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Home  >>   Daily News  >>   Vietnam News  >> Automotive  >> Auto imports decline in July
NEWS UPDATES Asean Affairs   21 August 2013  
Auto imports decline in July

Vietnam: Automobile imports in July slumped by more than 26 per cent from June to 2,700 units, according to the General Department of Customs.

In the first seven months of this year, the number of imported cars reached 19,700 units, worth US$365 million, marking year-on-year rises of 23.7 per cent and 7.7 per cent in terms of value and volume respectively.

Viet Nam imported 9,900 cars with nine seats or fewer in the seven-month period, up 14.6 per cent, trucks stood at nearly 8,300 units, up 42.2 per cent and those with more than nine seats climbed nearly 3-fold to 338 units.

South Korea remained the biggest car exporter to Viet Nam, accounting for 47 per cent of all imports, up 38.9 per cent over the same period last year, followed by Thailand with 4,000 units, China (2,280) and Japan (1,100).

The customs department said last month's drop was attributed to low sales in the domestic market.

According to recent Viet Nam Automobile Manufacturers' Association statistics, Viet Nam auto sales were estimated to have fallen 3 per cent month-on-month to 9,360 units in July.

The rise in import taxes on used cars in June also deterred the auto import last month, according to experts.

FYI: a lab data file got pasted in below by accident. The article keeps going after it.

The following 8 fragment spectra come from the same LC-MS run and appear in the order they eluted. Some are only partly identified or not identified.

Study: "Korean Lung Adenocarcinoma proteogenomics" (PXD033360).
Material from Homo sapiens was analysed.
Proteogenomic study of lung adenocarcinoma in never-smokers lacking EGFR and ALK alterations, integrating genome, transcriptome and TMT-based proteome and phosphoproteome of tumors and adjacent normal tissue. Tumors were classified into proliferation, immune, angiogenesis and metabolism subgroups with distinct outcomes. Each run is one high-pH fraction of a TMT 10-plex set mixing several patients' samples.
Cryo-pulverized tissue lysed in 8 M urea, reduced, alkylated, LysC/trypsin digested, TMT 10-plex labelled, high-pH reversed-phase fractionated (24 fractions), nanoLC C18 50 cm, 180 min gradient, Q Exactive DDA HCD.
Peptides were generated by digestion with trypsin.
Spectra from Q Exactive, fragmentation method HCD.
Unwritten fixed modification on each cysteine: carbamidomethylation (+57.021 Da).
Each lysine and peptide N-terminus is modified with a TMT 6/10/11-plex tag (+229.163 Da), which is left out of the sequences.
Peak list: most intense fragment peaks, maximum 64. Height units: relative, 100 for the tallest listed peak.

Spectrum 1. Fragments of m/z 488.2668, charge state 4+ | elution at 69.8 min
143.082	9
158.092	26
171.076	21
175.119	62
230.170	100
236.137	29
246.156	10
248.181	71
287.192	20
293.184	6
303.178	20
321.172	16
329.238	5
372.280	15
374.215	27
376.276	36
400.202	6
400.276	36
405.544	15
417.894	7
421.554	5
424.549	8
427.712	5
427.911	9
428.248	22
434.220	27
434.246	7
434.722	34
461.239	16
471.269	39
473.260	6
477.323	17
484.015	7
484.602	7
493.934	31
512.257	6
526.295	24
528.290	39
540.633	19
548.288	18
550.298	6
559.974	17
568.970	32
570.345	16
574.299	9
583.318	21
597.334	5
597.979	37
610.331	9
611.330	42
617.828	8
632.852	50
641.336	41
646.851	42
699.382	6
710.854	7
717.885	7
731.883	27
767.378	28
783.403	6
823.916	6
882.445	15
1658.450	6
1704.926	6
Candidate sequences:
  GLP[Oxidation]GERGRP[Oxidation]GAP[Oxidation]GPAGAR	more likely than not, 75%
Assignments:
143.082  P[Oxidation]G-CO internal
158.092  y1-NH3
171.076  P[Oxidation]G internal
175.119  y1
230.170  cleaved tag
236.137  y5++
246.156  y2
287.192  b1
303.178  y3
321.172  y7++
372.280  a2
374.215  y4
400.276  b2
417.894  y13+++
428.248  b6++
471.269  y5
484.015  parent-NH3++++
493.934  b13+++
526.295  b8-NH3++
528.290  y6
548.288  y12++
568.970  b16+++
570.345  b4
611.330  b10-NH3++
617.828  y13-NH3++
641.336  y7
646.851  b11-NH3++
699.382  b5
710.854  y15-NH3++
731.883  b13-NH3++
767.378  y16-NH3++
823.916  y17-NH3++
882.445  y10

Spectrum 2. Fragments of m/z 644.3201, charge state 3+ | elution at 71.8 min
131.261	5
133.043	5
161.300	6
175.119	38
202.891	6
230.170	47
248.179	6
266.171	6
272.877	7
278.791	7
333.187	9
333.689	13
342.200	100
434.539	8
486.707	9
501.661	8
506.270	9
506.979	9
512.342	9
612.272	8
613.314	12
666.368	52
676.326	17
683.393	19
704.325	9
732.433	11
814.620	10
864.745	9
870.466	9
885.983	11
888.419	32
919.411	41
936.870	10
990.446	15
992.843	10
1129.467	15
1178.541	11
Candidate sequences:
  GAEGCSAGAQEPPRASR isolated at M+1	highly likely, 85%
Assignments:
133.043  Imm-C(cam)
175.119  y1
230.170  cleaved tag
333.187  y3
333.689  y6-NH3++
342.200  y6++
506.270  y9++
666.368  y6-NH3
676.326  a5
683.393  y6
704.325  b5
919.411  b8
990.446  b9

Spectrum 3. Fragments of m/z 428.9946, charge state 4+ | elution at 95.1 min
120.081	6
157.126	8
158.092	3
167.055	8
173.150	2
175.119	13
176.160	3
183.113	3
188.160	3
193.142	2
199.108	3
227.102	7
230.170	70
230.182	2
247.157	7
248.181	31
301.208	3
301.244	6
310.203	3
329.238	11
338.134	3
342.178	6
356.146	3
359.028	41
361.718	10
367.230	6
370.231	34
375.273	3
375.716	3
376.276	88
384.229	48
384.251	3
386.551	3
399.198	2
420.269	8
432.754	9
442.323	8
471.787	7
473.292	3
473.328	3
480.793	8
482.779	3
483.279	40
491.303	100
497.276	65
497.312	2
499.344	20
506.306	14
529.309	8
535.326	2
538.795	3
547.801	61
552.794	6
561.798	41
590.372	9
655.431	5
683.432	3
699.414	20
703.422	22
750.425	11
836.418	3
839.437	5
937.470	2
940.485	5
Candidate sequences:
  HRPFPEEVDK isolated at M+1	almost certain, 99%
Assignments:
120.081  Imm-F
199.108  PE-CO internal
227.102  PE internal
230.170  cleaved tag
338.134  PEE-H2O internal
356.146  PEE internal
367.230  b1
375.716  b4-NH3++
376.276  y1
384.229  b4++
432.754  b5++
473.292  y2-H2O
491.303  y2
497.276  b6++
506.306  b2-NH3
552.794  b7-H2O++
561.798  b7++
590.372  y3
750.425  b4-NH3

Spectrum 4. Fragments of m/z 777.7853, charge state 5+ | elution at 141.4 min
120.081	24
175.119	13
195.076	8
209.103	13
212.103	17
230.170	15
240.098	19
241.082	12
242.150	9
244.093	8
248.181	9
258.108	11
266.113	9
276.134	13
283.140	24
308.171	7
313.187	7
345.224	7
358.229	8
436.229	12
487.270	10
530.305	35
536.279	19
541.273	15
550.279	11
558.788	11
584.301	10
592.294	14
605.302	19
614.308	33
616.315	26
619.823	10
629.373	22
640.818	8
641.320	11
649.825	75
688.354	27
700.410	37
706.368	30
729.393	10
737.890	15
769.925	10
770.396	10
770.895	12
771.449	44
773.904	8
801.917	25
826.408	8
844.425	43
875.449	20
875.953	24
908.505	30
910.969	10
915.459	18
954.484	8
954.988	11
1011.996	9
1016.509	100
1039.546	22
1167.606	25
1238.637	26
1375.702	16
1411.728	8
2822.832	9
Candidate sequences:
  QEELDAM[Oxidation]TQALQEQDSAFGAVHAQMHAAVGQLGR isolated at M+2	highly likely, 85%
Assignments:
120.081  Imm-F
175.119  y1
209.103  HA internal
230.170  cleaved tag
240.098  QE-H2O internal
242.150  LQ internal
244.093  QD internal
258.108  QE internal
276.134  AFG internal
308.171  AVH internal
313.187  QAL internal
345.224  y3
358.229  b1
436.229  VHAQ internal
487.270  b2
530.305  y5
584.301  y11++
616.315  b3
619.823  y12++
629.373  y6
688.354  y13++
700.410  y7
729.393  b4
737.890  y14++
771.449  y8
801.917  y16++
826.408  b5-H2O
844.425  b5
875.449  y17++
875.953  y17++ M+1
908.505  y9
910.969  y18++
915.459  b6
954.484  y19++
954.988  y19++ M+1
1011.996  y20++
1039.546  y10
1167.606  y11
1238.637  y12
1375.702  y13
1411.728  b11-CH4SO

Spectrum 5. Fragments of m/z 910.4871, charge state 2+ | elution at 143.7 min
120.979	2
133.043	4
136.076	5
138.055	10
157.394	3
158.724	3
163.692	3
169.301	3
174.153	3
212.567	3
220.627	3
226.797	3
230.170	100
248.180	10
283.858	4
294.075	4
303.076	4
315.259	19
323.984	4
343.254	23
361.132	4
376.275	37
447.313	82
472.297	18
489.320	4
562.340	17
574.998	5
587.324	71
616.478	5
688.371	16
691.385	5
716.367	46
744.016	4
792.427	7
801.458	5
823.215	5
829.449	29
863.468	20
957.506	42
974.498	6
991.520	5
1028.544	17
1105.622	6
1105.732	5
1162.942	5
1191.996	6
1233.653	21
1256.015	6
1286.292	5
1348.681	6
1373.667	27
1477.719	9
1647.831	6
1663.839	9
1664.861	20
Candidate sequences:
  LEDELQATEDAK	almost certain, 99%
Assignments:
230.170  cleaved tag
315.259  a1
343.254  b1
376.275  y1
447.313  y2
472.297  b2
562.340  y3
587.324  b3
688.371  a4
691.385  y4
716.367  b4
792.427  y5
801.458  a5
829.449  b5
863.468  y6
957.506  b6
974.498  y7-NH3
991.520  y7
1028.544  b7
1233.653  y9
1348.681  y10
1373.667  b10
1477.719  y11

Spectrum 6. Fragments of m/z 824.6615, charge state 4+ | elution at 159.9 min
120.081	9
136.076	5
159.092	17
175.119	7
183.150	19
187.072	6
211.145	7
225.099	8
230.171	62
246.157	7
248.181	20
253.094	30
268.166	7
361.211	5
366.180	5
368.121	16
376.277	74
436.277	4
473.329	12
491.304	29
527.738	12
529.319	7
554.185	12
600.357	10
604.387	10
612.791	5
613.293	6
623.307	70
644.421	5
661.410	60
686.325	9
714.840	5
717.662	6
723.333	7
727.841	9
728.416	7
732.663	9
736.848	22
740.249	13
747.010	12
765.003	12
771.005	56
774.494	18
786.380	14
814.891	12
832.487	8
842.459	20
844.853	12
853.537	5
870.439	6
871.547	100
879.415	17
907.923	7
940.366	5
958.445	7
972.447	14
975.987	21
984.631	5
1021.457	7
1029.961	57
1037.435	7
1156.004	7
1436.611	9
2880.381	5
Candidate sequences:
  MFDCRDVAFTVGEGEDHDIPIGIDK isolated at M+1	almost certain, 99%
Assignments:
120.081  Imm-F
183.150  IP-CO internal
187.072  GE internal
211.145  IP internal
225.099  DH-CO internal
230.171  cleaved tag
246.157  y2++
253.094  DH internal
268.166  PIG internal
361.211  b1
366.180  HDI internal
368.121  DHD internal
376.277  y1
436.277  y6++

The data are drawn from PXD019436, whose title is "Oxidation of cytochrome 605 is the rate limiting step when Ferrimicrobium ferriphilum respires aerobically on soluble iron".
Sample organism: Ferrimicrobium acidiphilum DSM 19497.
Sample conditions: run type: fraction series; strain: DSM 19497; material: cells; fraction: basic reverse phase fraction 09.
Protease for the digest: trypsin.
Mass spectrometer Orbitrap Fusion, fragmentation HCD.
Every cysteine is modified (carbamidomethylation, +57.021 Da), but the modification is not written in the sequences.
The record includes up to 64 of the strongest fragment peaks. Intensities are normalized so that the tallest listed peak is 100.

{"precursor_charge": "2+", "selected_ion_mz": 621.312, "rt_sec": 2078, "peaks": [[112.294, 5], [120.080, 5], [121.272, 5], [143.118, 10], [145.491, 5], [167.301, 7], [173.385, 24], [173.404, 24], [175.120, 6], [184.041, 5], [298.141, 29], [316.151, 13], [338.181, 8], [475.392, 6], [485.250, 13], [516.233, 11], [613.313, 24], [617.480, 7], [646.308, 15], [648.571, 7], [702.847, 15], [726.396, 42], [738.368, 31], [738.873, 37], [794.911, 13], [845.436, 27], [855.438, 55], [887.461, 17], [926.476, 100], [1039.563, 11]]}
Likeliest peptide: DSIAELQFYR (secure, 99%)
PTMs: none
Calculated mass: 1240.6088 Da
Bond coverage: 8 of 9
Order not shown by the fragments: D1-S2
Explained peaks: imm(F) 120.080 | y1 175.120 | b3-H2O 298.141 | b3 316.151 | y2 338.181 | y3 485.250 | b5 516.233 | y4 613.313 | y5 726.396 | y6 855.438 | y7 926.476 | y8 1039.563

Used cars with nine seats or fewer and an engine displacement of less than 1,000cc were given import tariffs of $5,000 since June 26, compared to $800 before the adjustments.

Cars with cylinder capacity of between 1,000-1,500cc saw taxes lifted to $10,000, an increase of $2,000.

Customs statistics showed that Viet Nam's auto imports decreased to a six-year low last year, reaching only 27,000 cars in 2012, down 50 per cent on 2011.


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ASEAN  ANALYSIS

This year in Thailand-what next?

AseanAffairs   04 January 2011
By David Swartzentruber      

It is commonplace in journalism to write two types of articles at the transition point between the year that has passed and the New Year. As this writer qualifies as an “old hand” in observing Thailand with a track record dating back 14 years, it is time take a shot at what may unfold in Thailand in 2011.

The first issue that can’t be answered is the health of Thailand’s beloved King Bhumibol, who is now 83 years old. He is the world's longest reigning monarch, but elaborate birthday celebrations in December failed to mask concern over his health. More

 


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